MSU Leases Downtown Silos to Urban Farming Startup

MSU Leases Downtown Silos to Urban Farming Startup

Two clusters of downtown silos owned by Missouri State University could soon be used to grow lettuce, mushrooms and other vegetables.

The governing board of MSU voted Wednesday to lease the 21 silos to a Springfield startup company, Vertical Innovations, which plans to use water-based methods to grow food.

"We want to see if we can redefine urban farming," said David Geisler, manager and general counsel for the company. "Our interest is very high. We are very much looking forward to putting a new twist on a staple in the agriculture industry in his country."

If the "vertical farming" project is successful, the company hopes to replicate the effort in other abandoned storage silos.

"They see this project as a first step, to see if their technology will work in a silo environment," said Allen Kunkel, director of MSU's Jordan Valley Innovation Center, which is adjacent to the silo clusters. "They hope to duplicate this to other properties in the Midwest that are sitting vacant."

Kunkel said the company could gain a "marketing advantage" if it's able to grow food year-round in a safe, controlled environment.

"We are excited about it," Kunkel said. "It's great to take an old agriculture facility and turn it into something new."

The 21 silos are located in the 300 block of East Phelps Street and the 400 and 500 blocks of North Boonville Avenue. There are eight silos, which stand more than 100 feet tall, adjacent to MSU's Jordan Valley Innovation Center. The other 13 silos and an elevator shaft, which exceeds 210 feet in places, are just south of the others and part of the old MFA facility.

"They are a link to our past," Geisler said. "We're just seeing if we can bring them into the 21st century."

MSU acquired the silos in the early and late 2000s, and they have largely set empty except for rotting grain. The silos include 24,650 square feet and are being leased "as is" with the understanding that the company will clean up and rehabilitate the structures.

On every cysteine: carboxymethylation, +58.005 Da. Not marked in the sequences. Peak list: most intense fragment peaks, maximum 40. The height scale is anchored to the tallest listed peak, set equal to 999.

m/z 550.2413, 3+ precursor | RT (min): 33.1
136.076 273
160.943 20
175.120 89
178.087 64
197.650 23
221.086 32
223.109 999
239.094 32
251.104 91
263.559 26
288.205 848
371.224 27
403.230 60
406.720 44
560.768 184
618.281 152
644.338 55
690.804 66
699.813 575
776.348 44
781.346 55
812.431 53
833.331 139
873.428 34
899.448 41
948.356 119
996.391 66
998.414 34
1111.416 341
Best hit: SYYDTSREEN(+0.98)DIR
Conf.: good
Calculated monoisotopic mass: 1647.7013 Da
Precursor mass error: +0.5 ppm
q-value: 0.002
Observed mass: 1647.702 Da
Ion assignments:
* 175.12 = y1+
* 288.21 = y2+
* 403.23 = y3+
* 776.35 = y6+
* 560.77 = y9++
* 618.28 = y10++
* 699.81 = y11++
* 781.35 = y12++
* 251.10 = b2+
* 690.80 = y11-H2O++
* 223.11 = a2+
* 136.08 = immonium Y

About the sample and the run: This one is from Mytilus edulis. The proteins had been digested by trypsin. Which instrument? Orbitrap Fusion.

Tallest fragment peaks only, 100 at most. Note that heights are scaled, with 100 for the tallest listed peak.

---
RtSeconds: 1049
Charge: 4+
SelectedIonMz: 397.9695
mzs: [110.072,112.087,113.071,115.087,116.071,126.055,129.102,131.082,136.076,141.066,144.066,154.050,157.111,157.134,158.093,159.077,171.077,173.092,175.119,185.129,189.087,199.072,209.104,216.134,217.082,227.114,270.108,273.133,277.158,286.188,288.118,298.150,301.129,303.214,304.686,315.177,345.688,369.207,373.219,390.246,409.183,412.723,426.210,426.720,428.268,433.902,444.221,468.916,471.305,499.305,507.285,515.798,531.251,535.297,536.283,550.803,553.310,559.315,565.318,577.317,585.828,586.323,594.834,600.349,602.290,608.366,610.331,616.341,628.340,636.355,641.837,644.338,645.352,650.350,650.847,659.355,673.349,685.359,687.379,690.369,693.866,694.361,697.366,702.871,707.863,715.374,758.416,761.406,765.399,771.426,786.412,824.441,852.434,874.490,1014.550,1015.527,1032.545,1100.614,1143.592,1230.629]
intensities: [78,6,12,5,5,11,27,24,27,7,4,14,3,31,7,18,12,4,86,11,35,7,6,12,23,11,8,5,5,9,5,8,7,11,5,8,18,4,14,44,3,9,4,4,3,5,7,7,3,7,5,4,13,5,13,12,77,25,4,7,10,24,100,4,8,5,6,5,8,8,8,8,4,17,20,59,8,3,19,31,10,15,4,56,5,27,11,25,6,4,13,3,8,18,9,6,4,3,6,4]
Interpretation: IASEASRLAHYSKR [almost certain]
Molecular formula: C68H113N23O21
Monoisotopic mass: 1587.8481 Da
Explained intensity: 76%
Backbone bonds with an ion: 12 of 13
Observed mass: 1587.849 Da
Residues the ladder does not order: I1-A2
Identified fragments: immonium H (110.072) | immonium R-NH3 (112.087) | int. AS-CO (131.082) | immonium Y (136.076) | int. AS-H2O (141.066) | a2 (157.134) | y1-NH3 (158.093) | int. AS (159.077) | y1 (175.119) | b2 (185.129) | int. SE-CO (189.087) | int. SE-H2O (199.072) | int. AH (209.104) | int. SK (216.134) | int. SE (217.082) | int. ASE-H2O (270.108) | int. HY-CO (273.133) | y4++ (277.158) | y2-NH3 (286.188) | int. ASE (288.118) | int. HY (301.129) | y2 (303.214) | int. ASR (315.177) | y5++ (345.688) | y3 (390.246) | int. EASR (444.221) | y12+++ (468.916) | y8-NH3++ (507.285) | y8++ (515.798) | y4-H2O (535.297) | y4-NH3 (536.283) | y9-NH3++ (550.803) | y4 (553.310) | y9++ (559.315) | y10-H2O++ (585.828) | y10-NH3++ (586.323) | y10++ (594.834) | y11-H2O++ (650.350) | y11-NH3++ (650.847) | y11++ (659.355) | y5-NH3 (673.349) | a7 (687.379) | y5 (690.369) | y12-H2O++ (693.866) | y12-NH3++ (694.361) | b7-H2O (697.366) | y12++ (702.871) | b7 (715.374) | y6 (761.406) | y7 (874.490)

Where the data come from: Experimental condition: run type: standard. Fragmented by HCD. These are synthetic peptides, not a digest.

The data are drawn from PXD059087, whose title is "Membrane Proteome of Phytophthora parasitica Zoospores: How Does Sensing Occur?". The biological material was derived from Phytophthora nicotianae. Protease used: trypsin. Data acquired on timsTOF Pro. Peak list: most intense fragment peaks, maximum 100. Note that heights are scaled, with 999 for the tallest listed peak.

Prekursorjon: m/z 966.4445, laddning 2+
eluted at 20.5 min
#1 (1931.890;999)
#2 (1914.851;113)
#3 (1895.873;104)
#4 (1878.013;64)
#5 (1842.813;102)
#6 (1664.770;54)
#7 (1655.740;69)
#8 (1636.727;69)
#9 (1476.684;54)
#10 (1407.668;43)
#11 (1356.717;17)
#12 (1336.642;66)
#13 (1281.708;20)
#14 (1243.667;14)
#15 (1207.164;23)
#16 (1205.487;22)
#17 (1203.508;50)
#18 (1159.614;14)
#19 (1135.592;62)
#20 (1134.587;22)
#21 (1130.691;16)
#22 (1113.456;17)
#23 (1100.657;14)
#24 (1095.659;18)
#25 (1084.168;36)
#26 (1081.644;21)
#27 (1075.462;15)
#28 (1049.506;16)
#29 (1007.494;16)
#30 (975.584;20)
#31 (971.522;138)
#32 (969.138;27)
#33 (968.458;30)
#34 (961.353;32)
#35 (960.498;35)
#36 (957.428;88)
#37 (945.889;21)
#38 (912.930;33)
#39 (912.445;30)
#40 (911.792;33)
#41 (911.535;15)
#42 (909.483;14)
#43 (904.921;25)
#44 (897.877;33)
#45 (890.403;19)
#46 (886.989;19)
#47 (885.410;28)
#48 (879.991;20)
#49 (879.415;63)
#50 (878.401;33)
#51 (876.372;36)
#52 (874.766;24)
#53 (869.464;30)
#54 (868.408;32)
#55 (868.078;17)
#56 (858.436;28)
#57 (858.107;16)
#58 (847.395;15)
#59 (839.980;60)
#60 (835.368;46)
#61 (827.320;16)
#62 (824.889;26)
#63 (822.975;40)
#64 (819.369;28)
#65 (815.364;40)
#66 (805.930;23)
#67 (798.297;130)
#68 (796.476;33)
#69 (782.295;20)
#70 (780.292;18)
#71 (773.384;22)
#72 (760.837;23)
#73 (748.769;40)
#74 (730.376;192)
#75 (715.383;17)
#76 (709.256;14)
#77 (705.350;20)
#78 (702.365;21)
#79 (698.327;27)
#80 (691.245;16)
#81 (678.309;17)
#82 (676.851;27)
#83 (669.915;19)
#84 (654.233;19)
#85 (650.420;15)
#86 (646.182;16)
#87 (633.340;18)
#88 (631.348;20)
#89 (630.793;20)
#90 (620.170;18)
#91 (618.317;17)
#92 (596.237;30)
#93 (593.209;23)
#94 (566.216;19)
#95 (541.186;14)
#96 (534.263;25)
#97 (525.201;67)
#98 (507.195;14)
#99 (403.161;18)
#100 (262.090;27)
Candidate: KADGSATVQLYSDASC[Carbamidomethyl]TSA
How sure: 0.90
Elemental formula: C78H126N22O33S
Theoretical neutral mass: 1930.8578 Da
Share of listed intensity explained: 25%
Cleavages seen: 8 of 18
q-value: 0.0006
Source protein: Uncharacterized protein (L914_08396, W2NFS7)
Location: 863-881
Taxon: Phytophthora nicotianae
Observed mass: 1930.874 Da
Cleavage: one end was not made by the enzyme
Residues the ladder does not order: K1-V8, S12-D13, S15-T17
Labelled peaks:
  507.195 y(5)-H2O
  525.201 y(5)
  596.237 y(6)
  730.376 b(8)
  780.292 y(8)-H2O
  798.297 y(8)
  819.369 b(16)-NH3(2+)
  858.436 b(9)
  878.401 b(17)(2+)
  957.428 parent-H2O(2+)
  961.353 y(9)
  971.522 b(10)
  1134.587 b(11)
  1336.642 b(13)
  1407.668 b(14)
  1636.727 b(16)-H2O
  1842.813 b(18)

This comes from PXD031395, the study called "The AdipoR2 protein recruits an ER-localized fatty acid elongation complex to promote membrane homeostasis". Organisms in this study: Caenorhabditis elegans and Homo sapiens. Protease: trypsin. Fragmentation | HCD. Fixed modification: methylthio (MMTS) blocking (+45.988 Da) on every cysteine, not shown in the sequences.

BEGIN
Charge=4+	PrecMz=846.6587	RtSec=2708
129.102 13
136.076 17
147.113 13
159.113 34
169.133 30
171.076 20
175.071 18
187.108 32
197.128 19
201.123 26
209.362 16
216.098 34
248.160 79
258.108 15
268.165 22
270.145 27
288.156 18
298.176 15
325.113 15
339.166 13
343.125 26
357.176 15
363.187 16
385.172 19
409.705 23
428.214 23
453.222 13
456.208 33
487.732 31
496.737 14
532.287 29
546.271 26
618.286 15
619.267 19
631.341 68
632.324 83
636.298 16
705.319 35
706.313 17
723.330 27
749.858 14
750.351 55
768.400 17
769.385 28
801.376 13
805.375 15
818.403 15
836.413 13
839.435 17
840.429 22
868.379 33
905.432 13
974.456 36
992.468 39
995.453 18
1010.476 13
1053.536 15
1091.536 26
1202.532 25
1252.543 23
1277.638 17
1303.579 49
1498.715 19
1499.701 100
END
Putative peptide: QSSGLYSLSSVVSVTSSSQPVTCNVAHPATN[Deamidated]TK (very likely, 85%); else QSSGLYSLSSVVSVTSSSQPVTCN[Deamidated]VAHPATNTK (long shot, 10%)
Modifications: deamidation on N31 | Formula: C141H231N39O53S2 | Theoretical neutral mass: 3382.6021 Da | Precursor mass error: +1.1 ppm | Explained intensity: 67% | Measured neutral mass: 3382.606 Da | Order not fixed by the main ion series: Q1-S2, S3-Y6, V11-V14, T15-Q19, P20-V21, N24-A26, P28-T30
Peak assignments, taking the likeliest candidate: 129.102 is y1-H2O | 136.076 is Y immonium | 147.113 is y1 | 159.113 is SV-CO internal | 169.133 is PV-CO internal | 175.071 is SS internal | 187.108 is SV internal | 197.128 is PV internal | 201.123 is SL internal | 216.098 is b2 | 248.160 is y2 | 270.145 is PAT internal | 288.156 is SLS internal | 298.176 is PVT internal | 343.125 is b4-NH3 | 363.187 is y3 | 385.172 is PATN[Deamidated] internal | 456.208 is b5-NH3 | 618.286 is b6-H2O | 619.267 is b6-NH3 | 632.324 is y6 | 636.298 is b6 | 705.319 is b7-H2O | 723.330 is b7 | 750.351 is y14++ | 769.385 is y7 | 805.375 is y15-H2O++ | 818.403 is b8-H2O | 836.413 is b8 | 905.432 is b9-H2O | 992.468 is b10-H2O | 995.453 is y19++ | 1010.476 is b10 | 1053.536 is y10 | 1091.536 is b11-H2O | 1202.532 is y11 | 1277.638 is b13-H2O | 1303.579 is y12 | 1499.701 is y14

The five-year lease agreement, which can be extended up to 35 years, will cost the company $41,950 a year. The company is expected to invest between $500,000 to $1 million to get the project started, Geisler said.

As part of the initial lease, which starts March 1 and runs through early 2021, the company is expected to clean up the silos. That cleanup will include checking for any lead paint and asbestos.

Geisler said after that, the company plans to embark on a feasibility study for its aquaponic and hydroponic methods — which include cultivating plants in water — in a silo or two.

He said the inner mechanics of the silos, which are constructed to move grain upward and downward, should help with distributing the water through the structures. If the test is successful, the project would slowly expand to the other silos.

The earliest vegetables could be produced is the fall.

"I'm pretty excited about this, not only because it's an opportunity to get those silos in better shape and looking better, but it's a real opportunity for our agricultural students to engage in this concept of urban farming," said MSU board vice chair Joe Carmichael. "It's just a real neat project."

Jim Baker, vice president for research and economic development and international programs, said agriculture students and faculty are eager to engage in the project, through hands-on learning and research.

"It's a unique opportunity to try something radically different on vertical farming, which is kind of an interesting technological challenge," Baker said. "The students are very intrigued by it.

"If this concept works, there's going to be a lot of good job creation locally and it's going to spread ... if it works."

By Claudette Riley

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